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Position Statements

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April 2015 



The World Federation for Neurological Rehabilitation (WFNR) was established in 1996. Its objectives are to advance the development and improve the quality of neurological rehabilitation across the world, to stimulate collaboration between clinicians and others with an interest in neurological rehabilitation, and to facilitate exchange of knowledge and scientific research between clinicians and others with an interest in neurological rehabilitation.

The WFNR is calling for: 

  • Long-term, coordinated efforts by governments, non-governmental organisations, international organisations and other interested partners to facilitate investment in, and the provision of, rehabilitation equipment and the funding of education and training programmes for health professionals
  • The development of a core set of standards to constitute minimum requirements for the establishment of credible neurorehabilitation units
  • Implementation of community-based rehabilitation services with tailored and culturally sensitive education for families and carers

Professor Michael Barnes (WFNR Treasurer), Professor Stephanie Clarke (WFNR President), Professor Volker Homberg (WFNR Secretary General), Professor Leonard Li (WFNR President-Elect), Tracey Mole (WFNR Executive Director), Dr Mayowa Owolabi (WFNR Regional Vice-President East, West and Central Africa), Professor Mickey Selzer (WFNR Past President), Dr Nirmal Surya (WFNR Regional Vice-President South Asia), Dr Zhang Tong (WFNR National Society President in China) and Dr Sabahat Asim Wasti (WFNR Regional Vice-President Gulf).


More than 80 per cent of the world's population live in over 100 developing countries. National and regional life expectancies have improved in these countries as a result of medical technology, and the development of, and better access to, public health services. However, increasing life expectancy has not been accompanied by corresponding improvement in their economic status e.g. in Sub-Saharan Africa, life expectancy is about 50 years but Gross National Product per capita is still less than £300. The result is an increasing prevalence of age-related health problems, most of which are neurological disorders with associated functional impairment and disability.

According to the United Nations Development Programme, approximately 800 million people in the developing countries live with disabilities; women in particular with disability are hugely disadvantaged, experiencing exclusion from society. Neurological disorders represent a huge burden in terms of economic and social cost to developing countries, and the rate of increase is set to accelerate with a major impact on the functioning and quality of life of patients.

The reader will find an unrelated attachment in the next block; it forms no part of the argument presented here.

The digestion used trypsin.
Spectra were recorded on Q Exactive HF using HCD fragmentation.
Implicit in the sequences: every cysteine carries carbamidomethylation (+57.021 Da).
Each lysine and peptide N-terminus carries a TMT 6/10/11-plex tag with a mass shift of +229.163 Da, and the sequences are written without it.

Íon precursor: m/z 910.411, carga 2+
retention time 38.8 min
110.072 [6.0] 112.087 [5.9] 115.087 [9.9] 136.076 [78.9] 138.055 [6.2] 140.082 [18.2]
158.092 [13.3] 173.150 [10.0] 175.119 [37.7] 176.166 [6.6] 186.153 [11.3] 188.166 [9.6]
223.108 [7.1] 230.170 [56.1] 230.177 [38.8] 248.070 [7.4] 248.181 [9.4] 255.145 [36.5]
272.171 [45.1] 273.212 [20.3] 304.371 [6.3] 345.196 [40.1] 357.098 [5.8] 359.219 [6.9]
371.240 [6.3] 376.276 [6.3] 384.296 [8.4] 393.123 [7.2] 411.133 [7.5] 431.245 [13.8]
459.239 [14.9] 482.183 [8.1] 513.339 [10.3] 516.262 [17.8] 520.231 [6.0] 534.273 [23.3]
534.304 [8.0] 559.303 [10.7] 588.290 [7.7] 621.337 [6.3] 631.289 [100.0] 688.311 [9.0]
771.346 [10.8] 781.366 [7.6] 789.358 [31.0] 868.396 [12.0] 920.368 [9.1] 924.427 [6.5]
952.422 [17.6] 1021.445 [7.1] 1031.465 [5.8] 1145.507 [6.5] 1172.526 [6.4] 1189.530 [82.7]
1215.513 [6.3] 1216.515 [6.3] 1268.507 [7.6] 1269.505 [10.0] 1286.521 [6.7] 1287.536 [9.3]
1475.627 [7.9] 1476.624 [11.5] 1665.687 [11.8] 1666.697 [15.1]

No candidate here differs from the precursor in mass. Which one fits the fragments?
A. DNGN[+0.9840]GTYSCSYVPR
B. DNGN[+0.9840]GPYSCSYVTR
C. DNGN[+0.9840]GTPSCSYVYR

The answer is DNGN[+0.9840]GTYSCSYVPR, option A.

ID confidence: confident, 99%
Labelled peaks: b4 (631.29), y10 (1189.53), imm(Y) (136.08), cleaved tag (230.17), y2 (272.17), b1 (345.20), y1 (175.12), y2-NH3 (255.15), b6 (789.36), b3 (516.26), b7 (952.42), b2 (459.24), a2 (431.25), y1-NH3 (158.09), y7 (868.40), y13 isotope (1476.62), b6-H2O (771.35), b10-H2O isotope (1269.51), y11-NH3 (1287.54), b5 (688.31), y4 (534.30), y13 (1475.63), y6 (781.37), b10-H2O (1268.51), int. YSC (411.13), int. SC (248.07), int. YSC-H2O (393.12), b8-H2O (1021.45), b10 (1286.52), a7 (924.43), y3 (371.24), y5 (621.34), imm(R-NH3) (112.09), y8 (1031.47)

The delivery of neurorehabilitation in developing countries depends on the needs and resources of the country. Overall the availability of neurorehabilitation services is at best inadequate, mostly lacking, with access to up-to-date technology limited; 60 per cent of the developing countries have no neurorehabilitation services. The availability of trained professionals is grossly insufficient. The task of managing patients with neurological impairments is often devolved to generic therapists and inadequately trained nursing and medical staff. The overall effect is that treatments are being provided by less than adequate professionals, possibly delivering outcomes for patients that fall short of their potential. Even in those developing countries where some neurorehabilitation service is provided, the quality is rarely good enough, due to a lack of a well-structured neurorehabilitation system which can provide comprehensive rehabilitation services. More often than not treatment is not provided.


Neurorehabilitation is a complex medical process of diagnosis, assessment, acute and long-term management of people with complex neurological disabilities – physical, psychological and/or cognitive. It aims to aid recovery from an injury to the nervous system and to minimise and/or compensate for any functional alterations resulting from it. The individual is supported to achieve their maximum potential for physical, cognitive, social and psychological function, participation in society and quality of living. It is a patient-centred, iterative, goal-focused learning process to optimise functional recovery, disability management and adaptation to loss and change.

Neurorehabilitation requires an interdisciplinary team of experts comprising clinicians trained in rehabilitation medicine, nurses, physiotherapists, speech and language therapists, occupational therapists and clinical psychologists.


The conditions commonly treated by neurorehabilitation include stroke recovery, brain injury, cerebral palsy, Parkinson’s disease, multiple sclerosis, post-polio syndrome as well as the late effects of acute poliomyelitis and Guillian-Barré syndrome. In addition many spinal cord disorders and peripheral neuropathies also require rehabilitation.


Stroke is the leading cause of neurological disability particularly in developing countries where, due to epidemiological and demographic transition, there is a current epidemic of cardiovascular risk factors including hypertension, obesity and diabetes mellitus. WHO estimates from 2001 indicate that low and middle income countries accounted for 86 per cent of global stroke deaths. In terms of total disability adjusted life years, the burden for low and middle income countries was almost seven times higher than for high income ones. To some extent this imbalance reflects the disproportionate share of the global population living in low and middle income countries, as well as the increasing burden of cardiovascular risk factors in these countries. While the incidence of stroke has declined in high income countries over the last two decades, it has increased by 12 per cent in low and middle income countries. If the current trends in stroke incidence and aging of the population continue, deaths from stroke in developing countries will increase over the next decade by 20 per cent, and the overall burden of stroke may soon become unbearable for the economy of these countries.

Traumatic brain injury

According to the World Health Organisation (WHO), Traumatic Brain Injury (TBI) will surpass many diseases as the major cause of death and disability by the year 2020.

TBI is an urgent public health and medical issue with an estimated 10 million people annually affected with the resultant mortality and morbidity burden. The burden is predominantly manifest in the developing countries due to the higher incidence of risk factors for the causes of TBI, e.g. in India road traffic accidents (RTAs) and falls account for 45-60 per cent and 20-30 per cent of TBI respectively, and in Eastern China 61 per cent of TBIs are due to RTAs.